Eric Eyo Partner
Court considers scope of charterparty provision restricting deductions from hire
Fastfreight Pte Ltd v. Bulk Trident Shipping Ltd (Anna Dorothea)  EWHC 105 (Comm)
The Court recently considered the following question: “Where a charterparty clause provides that no deductions from hire (including for off-hire or alleged off-hire) may be made without the shipowner’s consent: is non-payment of hire a ‘deduction’ if the Vessel is off-hire at the instalment date?”
The Court held that the clear language used in the charterparty meant that non-payment of hire was a deduction even when the vessel was off-hire on the due date of the hire instalment.
The background facts
Pursuant to a fixture recap incorporating a heavily amended NYPE ’93 form, the Owners chartered the vessel on a trip time charter basis for the carriage of iron ore pellets from East Coast, India to China.
Payment of hire was to be in instalments five days in advance. Clause 11 of the NYPE form included the following wording at Line 146:
“Notwithstanding of the terms and provisions hereof no deductions from hire may be made for any reason under Clause 17 or otherwise (whether/or alleged off-hire underperformance, overconsumption or any other cause whatsoever) without the express written agreement of Owners at Owners’ discretion. Charterers are entitled to deduct value of estimated Bunker on redelivery. Deduction from the hire are never allowed except for estimated bunker on redelivery…”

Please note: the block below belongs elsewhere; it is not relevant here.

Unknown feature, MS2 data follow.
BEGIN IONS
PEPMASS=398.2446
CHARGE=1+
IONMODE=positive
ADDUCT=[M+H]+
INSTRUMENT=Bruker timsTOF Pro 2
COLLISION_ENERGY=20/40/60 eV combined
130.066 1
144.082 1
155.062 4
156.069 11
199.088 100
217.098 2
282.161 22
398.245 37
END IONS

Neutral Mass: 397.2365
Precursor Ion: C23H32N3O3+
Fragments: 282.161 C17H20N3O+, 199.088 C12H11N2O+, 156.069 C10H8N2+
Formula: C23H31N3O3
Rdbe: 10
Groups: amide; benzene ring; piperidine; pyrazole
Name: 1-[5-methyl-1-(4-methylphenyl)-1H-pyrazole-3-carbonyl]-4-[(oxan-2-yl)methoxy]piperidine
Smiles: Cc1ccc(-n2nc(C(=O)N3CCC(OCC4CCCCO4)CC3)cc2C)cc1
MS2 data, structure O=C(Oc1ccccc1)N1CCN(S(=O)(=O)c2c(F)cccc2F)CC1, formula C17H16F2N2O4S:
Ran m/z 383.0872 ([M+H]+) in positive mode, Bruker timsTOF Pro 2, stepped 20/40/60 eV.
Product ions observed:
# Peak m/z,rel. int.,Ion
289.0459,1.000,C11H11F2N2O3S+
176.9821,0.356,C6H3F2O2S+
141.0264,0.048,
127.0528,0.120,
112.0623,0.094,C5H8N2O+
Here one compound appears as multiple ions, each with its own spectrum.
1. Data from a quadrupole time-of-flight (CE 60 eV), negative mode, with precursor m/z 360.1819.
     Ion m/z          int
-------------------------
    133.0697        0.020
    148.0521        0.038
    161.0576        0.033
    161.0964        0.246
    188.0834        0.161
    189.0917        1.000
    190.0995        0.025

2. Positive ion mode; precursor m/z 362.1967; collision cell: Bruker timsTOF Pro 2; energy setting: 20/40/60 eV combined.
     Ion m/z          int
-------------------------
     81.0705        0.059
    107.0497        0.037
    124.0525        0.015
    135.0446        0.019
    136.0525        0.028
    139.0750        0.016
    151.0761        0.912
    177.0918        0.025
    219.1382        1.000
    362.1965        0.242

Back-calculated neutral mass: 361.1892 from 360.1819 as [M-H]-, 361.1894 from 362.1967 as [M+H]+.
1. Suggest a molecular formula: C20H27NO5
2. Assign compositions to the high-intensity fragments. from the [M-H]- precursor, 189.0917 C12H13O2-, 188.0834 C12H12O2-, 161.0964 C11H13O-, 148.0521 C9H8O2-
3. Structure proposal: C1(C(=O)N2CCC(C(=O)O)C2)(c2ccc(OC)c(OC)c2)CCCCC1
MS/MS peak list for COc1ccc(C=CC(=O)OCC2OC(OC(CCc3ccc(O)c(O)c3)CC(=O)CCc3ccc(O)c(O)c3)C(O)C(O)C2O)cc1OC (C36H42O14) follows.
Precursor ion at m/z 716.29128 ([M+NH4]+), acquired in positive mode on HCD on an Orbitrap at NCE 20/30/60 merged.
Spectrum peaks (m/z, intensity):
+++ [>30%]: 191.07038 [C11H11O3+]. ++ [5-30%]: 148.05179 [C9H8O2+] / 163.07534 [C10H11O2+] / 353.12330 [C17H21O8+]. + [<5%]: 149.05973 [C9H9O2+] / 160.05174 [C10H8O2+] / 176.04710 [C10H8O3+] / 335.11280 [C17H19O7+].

Clause 17 of the charterparty was the off-hire clause.
A dispute arose as to whether the vessel was off-hire from 4 May 2021, when the vessel arrived at the discharge port but was unable to obtain a berth, to 28 August 2021 when the vessel was redelivered, due to three crew members testing positive for Covid-19 on 1 May 2021.
With the exception of a five day period between 22 and 26 May 2021, the Charterers did not pay any hire instalments for the alleged off-hire period on the basis that hire had ceased to accrue under the off-hire clause and that this was distinct from a deduction from hire that was due. The Owners contended that this was a breach of the charterparty and that, pursuant to the ‘no deductions’ wording, the Charterers remained obliged to pay the hire on the instalment date whether or not the vessel was off-hire unless agreed otherwise in writing by the Owners.
The arbitration award
The arbitrators found in favour of the Owners. The wording at Line 146 was sufficiently clear and meant that the Charterers were only entitled to cease paying hire with the Owners’ express agreement. This included any off-hire periods (whether actual or alleged) as specifically referred to in the Line 146 wording, and even in the situation where the vessel was alleged to be off-hire at the time the instalment fell due. The arbitrators also thought that the Owners had reasonable grounds for disputing the Charterers’ off-hire claim and were right to refuse to give their express written agreement to the off-hire deductions to be made.
Therefore, the arbitrators awarded the Owners the outstanding hire being claimed without prejudice to the Charterers’ right to counterclaim for the whole or partial amount in respect of the disputed off-hire period.
The Commercial Court decision
On appeal, the Court considered whether hire remained payable (absent the Owners’ written agreement), even if it was later determined or agreed that the vessel was off-hire.